Dr. Z: A book review by Bob Morris

Dr. Z: The Lost Memoirs of an Irreverent Football Writer
Paul Zimmerman with Peter King (Editor)
Triumph Books (2017)

A compelling self-portrait of a sportswriter who had “a real problem with authority”…or something

The title of this brief commentary is taken from a small but significant portion of the memoirs that Paul Zimmerman was unable to publish before his death. Once he was fixed up with a blind date, someone who, it turned out, was a psychiatrist. They didn’t hit it off during what proved to be “two tedious hours.” At one point she asked, “You know you have a real problem with authority?”

“Of course I knew it. Authority on both ends. I didn’t like others to boss me around and I didn’t like having to do the same.”

Those who share my high regard for Zimmerman’s talents as a sportswriter owe a great debt of gratitude to Peter King – one of his closest friends as well as Sports Illustrated colleague – who somehow managed to recover, edit, and get published this “lost memoirs of an irreverent sportswriter,” accompanied by several of Zimmerman’s classic columns. When King read the manuscript, he told Zimmerman’s wife Linda, “We’ve got to get this published. We have to.”

And so they did.

What we have in a single volume are

o Zimmerman’s coverage of the Olympics in Mexico City (1968), Munich (1972), and Moscow (1980)
o “Six Quarterbacks Who Changed the Game”: Sid Luckman, Otto Graham, Johnny Unitas, Joe Namath, Joe Montana, and Doug Williams
o Zimmerman’s all-tine NFL offensive and defensive teams
o His personal encounters with Vince Lombardi, Walter Payton, and Lawrence Taylor (not previously shared)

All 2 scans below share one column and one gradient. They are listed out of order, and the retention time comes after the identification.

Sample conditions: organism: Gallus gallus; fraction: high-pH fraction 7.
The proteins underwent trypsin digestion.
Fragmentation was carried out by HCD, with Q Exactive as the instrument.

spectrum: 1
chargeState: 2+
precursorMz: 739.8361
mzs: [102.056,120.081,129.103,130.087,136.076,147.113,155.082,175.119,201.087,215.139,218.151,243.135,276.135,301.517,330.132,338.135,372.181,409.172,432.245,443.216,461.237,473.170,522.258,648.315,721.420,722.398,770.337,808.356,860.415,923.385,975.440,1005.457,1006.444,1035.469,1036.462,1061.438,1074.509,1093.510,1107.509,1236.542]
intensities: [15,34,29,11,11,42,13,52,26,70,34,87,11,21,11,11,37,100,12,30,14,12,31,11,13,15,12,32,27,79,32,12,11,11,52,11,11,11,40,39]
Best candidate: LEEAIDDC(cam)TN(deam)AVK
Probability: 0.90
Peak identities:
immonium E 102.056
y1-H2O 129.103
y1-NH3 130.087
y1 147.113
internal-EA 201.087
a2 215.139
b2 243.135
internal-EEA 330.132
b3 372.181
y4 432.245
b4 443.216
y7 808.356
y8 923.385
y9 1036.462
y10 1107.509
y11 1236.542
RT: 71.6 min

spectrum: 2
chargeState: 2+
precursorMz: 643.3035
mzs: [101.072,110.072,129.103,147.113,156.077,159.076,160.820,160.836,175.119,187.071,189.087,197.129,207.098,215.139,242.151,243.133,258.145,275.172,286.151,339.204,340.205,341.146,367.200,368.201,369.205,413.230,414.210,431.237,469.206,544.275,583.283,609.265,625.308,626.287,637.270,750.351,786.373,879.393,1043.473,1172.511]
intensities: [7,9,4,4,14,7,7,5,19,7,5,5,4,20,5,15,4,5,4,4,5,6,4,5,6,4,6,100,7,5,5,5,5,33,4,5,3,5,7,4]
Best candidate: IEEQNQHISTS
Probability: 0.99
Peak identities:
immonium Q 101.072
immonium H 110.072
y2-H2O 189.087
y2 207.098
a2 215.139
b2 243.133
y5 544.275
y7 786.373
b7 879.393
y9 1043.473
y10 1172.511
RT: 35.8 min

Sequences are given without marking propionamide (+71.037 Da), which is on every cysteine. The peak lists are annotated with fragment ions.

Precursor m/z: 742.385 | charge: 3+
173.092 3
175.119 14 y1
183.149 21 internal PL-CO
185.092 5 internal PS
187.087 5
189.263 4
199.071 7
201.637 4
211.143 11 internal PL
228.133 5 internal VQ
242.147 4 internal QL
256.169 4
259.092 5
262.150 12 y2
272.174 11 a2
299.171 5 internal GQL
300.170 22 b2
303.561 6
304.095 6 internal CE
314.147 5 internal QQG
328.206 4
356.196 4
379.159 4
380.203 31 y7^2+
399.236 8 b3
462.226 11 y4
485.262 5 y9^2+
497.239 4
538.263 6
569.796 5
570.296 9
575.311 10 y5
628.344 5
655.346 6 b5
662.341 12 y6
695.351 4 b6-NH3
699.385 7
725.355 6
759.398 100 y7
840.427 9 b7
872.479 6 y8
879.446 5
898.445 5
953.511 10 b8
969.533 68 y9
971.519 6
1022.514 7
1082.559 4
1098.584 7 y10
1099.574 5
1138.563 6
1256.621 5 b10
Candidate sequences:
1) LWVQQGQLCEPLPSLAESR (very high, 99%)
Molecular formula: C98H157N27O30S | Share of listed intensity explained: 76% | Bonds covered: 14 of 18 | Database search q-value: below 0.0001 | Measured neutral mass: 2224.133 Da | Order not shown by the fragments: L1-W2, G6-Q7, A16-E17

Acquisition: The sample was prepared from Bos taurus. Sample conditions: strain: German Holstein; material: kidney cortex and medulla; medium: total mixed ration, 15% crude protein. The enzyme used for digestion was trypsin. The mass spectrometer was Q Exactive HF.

o His personal encounters with others, such as Rupert Murdoch, Donald Trump, and Hunter Thompson
o Dozens of anecdotes, observations, and per peeves
o Also, a remarkable amount of autobiographical material (e.g. childhood, education, football career, pre-SI years)

However controversial Paul Zimmerman’s opinions may have been, and many of them were, I share his contempt for jazzed up, drawn-out renditions of the national anthem. Leola Giles was clocked at 2:34.8 at an Oakland Raiders game. “Give me that nice 43-second ‘To Anacreon in Heaven” without all that mooing and hooing and ‘oh-oh-oh-say-ay ay-ay?’ But I guess most people don’t agree with me, at least the ones who think I’m nuts. ‘Or something.’”

* * *

Peter King: “Paul Zimmerman began writing his memoir in 2006 before suffering a series of debilitating strokes in 2008. Dr. Z: The Lost Memoirs of an Irreverent Football Writer is this unfinished manuscript in its entirety. When relevant, supplementary material from Paul’s SI.com and Sports Illustrated work has been added.”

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